Most school boards too gutless to tax

In 1994, the Klein government stripped Alberta school boards of their ability to freely raise revenues through the use of local school taxes levied on property. Instead, the government funded education through general revenues and a province-wide school property tax.

In 1994, the Klein government stripped Alberta school boards of their ability to freely raise revenues through the use of local school taxes levied on property. Instead, the government funded education through general revenues and a province-wide school property tax.

Over the past decade, K-12 education funding has increased by 85 per cent. Despite such large increases in funding (actually, astronomical increases considering the number of K-12 students has only grown by three per cent since 1998-99), Alberta’s new Education Minister, Dave Hancock, recently suggested in may be time to give Alberta’s 62 school boards “some of their taxing authority back.”

What Minister Hancock failed to emphasize is that school boards still do, in fact, have the ability to increase local school property taxes. Thankfully, this ability requires the consent of voters.

In 1994, school boards were given the ability to hold a special levy plebiscite in conjunction with a municipal election. These plebiscites can request a local tax hike to cover up to a three percent increase in their budget for each of the next three years. Since 1994, five municipal elections have taken place, meaning that Alberta’s 62 school boards have had five opportunities to take any funding increase request directly to their taxpayers.

Tax hike plebiscites have only been attempted five times; twice in Medicine Hat, once in Lethbridge, once in Grande Prairie, and once in the Grande Yellowhead Division (Jasper, Edson, Hinton, etc.) Each time voters have rejected the request. In the most recent municipal election, the Grande Yellowhead tax hike was voted down by 77 per cent of voters, and the Grande Prairie hike was rejected by 62 per cent of voters.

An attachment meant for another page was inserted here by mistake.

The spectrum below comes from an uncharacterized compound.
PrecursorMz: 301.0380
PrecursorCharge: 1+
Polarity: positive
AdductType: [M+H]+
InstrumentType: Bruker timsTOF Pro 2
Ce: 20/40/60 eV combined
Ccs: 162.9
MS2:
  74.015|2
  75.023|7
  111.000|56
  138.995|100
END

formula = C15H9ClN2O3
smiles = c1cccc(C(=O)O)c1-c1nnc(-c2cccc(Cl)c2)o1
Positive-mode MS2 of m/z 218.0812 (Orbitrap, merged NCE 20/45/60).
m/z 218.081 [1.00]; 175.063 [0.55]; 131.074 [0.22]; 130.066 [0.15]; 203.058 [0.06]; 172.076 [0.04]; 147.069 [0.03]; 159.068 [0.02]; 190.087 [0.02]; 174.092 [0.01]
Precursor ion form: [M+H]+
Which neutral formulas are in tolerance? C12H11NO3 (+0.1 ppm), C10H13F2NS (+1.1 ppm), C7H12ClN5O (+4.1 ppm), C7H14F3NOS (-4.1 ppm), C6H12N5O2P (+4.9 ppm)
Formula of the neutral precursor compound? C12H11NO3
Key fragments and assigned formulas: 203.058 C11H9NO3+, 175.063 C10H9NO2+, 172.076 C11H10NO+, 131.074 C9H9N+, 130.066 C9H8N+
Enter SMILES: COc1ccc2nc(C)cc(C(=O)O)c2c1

The fact that 94 per cent of school boards have passed up five opportunities each to ask taxpayers directly for more funding is an indication that: a) school boards must not really want the power to tax, or b) school boards know they cannot make a convincing case to taxpayers for more funding. Either way, by not using this power school boards have helped emasculate themselves.

It has been argued that most school board trustees have become little more than lobbyists. (Unfortunately, they were exempted from having to register with the provincial lobbyist registry). This truth is even more apparent during school board elections when trustee election platforms are riddled with promises to “fight” for more provincial school funding.

By not using the power they currently have to request more dollars directly, trustee complaints of education underfunding lose all credibility.

Regardless, the Alberta School Boards Association (ASBA) is welcoming the idea of giving boards back the ability to levy their own taxes.

Obviously, what the ASBA wants is not the ability for school boards to raise their own funds, as they have that already, but rather the ability to raise funds without the approval of voters.

This end-run around voters, who have five times told school boards they felt no further funding was necessary, is completely un-democratic. It will also undoubtedly lead to higher property taxes for Albertans.

The current provincial policy not only reduces the reliance on regressive property taxes to fund schools, but protects taxpayers from an un-democratic attack on their wallets from school boards who are either too gutless or disingenuous to ask for more money directly.

If the Alberta government gives school boards the authority to increase school property taxes at will – without consent of the people who will be footing the bill – it will be a slap in the face of taxpayers and a step backwards in accountability.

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